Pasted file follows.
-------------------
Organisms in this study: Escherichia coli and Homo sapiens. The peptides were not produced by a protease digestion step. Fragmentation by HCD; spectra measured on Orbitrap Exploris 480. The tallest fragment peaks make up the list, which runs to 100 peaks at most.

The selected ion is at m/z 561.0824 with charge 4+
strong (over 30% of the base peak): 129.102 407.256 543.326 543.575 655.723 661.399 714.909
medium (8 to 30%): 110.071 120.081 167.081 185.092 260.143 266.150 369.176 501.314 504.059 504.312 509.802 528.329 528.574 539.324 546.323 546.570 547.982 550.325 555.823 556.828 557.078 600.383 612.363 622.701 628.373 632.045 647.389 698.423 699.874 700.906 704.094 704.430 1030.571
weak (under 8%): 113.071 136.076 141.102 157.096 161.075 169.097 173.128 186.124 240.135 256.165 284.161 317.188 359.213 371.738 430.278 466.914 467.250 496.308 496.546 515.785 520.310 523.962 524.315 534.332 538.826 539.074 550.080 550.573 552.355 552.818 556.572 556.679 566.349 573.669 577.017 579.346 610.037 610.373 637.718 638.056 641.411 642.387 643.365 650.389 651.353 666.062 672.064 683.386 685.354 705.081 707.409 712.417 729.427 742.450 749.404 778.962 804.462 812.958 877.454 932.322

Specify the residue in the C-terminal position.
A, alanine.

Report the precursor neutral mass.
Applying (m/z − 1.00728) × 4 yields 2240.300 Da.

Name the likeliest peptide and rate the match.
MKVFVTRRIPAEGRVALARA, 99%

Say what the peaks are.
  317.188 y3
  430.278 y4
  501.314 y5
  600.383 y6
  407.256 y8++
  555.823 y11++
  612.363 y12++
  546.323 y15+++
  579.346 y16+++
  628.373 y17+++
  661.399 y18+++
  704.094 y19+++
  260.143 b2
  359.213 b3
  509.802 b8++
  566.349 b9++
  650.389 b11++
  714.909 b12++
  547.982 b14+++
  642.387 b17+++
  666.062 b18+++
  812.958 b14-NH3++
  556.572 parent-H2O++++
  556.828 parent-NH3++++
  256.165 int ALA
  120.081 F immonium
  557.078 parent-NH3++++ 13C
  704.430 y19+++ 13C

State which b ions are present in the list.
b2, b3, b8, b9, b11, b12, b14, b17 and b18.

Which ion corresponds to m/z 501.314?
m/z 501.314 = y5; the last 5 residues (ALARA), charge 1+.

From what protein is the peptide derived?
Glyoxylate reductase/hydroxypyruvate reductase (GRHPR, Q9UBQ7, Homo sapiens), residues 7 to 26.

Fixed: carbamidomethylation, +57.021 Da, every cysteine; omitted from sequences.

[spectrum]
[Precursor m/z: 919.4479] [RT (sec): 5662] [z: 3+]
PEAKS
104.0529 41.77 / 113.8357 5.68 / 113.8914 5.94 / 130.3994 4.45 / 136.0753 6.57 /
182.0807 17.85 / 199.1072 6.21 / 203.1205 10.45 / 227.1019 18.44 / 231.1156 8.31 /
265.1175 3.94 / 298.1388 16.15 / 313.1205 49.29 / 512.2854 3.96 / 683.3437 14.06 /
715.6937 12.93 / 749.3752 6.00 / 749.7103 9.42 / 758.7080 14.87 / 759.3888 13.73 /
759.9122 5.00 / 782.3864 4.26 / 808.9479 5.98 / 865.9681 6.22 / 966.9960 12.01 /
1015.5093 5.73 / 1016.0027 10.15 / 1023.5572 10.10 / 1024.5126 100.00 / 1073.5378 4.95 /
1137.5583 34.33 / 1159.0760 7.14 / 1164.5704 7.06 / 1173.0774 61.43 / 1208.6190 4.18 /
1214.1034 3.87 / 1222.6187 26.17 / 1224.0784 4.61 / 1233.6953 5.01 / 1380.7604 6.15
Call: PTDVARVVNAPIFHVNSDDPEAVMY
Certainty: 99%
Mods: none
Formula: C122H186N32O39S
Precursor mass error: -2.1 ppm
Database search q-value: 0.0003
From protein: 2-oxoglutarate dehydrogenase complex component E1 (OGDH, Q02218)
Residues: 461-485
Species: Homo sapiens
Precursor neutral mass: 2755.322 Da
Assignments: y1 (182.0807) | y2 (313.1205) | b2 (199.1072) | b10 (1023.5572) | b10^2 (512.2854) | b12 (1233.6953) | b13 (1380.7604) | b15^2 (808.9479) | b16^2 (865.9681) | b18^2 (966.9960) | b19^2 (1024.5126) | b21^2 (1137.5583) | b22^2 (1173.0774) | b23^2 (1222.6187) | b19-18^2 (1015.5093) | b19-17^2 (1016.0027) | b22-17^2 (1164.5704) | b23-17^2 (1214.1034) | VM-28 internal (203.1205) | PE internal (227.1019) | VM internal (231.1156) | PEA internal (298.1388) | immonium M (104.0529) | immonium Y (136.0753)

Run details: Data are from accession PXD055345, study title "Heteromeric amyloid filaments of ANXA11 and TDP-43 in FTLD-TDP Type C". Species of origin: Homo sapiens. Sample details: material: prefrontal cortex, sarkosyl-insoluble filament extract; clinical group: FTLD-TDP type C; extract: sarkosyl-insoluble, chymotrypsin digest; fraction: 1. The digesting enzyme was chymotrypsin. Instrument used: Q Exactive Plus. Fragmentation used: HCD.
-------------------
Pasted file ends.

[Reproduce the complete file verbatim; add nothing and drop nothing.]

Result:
Organisms in this study: Escherichia coli and Homo sapiens. The peptides were not produced by a protease digestion step. Fragmentation by HCD; spectra measured on Orbitrap Exploris 480. The tallest fragment peaks make up the list, which runs to 100 peaks at most.

The selected ion is at m/z 561.0824 with charge 4+
strong (over 30% of the base peak): 129.102 407.256 543.326 543.575 655.723 661.399 714.909
medium (8 to 30%): 110.071 120.081 167.081 185.092 260.143 266.150 369.176 501.314 504.059 504.312 509.802 528.329 528.574 539.324 546.323 546.570 547.982 550.325 555.823 556.828 557.078 600.383 612.363 622.701 628.373 632.045 647.389 698.423 699.874 700.906 704.094 704.430 1030.571
weak (under 8%): 113.071 136.076 141.102 157.096 161.075 169.097 173.128 186.124 240.135 256.165 284.161 317.188 359.213 371.738 430.278 466.914 467.250 496.308 496.546 515.785 520.310 523.962 524.315 534.332 538.826 539.074 550.080 550.573 552.355 552.818 556.572 556.679 566.349 573.669 577.017 579.346 610.037 610.373 637.718 638.056 641.411 642.387 643.365 650.389 651.353 666.062 672.064 683.386 685.354 705.081 707.409 712.417 729.427 742.450 749.404 778.962 804.462 812.958 877.454 932.322

Specify the residue in the C-terminal position.
A, alanine.

Report the precursor neutral mass.
Applying (m/z − 1.00728) × 4 yields 2240.300 Da.

Name the likeliest peptide and rate the match.
MKVFVTRRIPAEGRVALARA, 99%

Say what the peaks are.
  317.188 y3
  430.278 y4
  501.314 y5
  600.383 y6
  407.256 y8++
  555.823 y11++
  612.363 y12++
  546.323 y15+++
  579.346 y16+++
  628.373 y17+++
  661.399 y18+++
  704.094 y19+++
  260.143 b2
  359.213 b3
  509.802 b8++
  566.349 b9++
  650.389 b11++
  714.909 b12++
  547.982 b14+++
  642.387 b17+++
  666.062 b18+++
  812.958 b14-NH3++
  556.572 parent-H2O++++
  556.828 parent-NH3++++
  256.165 int ALA
  120.081 F immonium
  557.078 parent-NH3++++ 13C
  704.430 y19+++ 13C

State which b ions are present in the list.
b2, b3, b8, b9, b11, b12, b14, b17 and b18.

Which ion corresponds to m/z 501.314?
m/z 501.314 = y5; the last 5 residues (ALARA), charge 1+.

From what protein is the peptide derived?
Glyoxylate reductase/hydroxypyruvate reductase (GRHPR, Q9UBQ7, Homo sapiens), residues 7 to 26.

Fixed: carbamidomethylation, +57.021 Da, every cysteine; omitted from sequences.

[spectrum]
[Precursor m/z: 919.4479] [RT (sec): 5662] [z: 3+]
PEAKS
104.0529 41.77 / 113.8357 5.68 / 113.8914 5.94 / 130.3994 4.45 / 136.0753 6.57 /
182.0807 17.85 / 199.1072 6.21 / 203.1205 10.45 / 227.1019 18.44 / 231.1156 8.31 /
265.1175 3.94 / 298.1388 16.15 / 313.1205 49.29 / 512.2854 3.96 / 683.3437 14.06 /
715.6937 12.93 / 749.3752 6.00 / 749.7103 9.42 / 758.7080 14.87 / 759.3888 13.73 /
759.9122 5.00 / 782.3864 4.26 / 808.9479 5.98 / 865.9681 6.22 / 966.9960 12.01 /
1015.5093 5.73 / 1016.0027 10.15 / 1023.5572 10.10 / 1024.5126 100.00 / 1073.5378 4.95 /
1137.5583 34.33 / 1159.0760 7.14 / 1164.5704 7.06 / 1173.0774 61.43 / 1208.6190 4.18 /
1214.1034 3.87 / 1222.6187 26.17 / 1224.0784 4.61 / 1233.6953 5.01 / 1380.7604 6.15
Call: PTDVARVVNAPIFHVNSDDPEAVMY
Certainty: 99%
Mods: none
Formula: C122H186N32O39S
Precursor mass error: -2.1 ppm
Database search q-value: 0.0003
From protein: 2-oxoglutarate dehydrogenase complex component E1 (OGDH, Q02218)
Residues: 461-485
Species: Homo sapiens
Precursor neutral mass: 2755.322 Da
Assignments: y1 (182.0807) | y2 (313.1205) | b2 (199.1072) | b10 (1023.5572) | b10^2 (512.2854) | b12 (1233.6953) | b13 (1380.7604) | b15^2 (808.9479) | b16^2 (865.9681) | b18^2 (966.9960) | b19^2 (1024.5126) | b21^2 (1137.5583) | b22^2 (1173.0774) | b23^2 (1222.6187) | b19-18^2 (1015.5093) | b19-17^2 (1016.0027) | b22-17^2 (1164.5704) | b23-17^2 (1214.1034) | VM-28 internal (203.1205) | PE internal (227.1019) | VM internal (231.1156) | PEA internal (298.1388) | immonium M (104.0529) | immonium Y (136.0753)

Run details: Data are from accession PXD055345, study title "Heteromeric amyloid filaments of ANXA11 and TDP-43 in FTLD-TDP Type C". Species of origin: Homo sapiens. Sample details: material: prefrontal cortex, sarkosyl-insoluble filament extract; clinical group: FTLD-TDP type C; extract: sarkosyl-insoluble, chymotrypsin digest; fraction: 1. The digesting enzyme was chymotrypsin. Instrument used: Q Exactive Plus. Fragmentation used: HCD.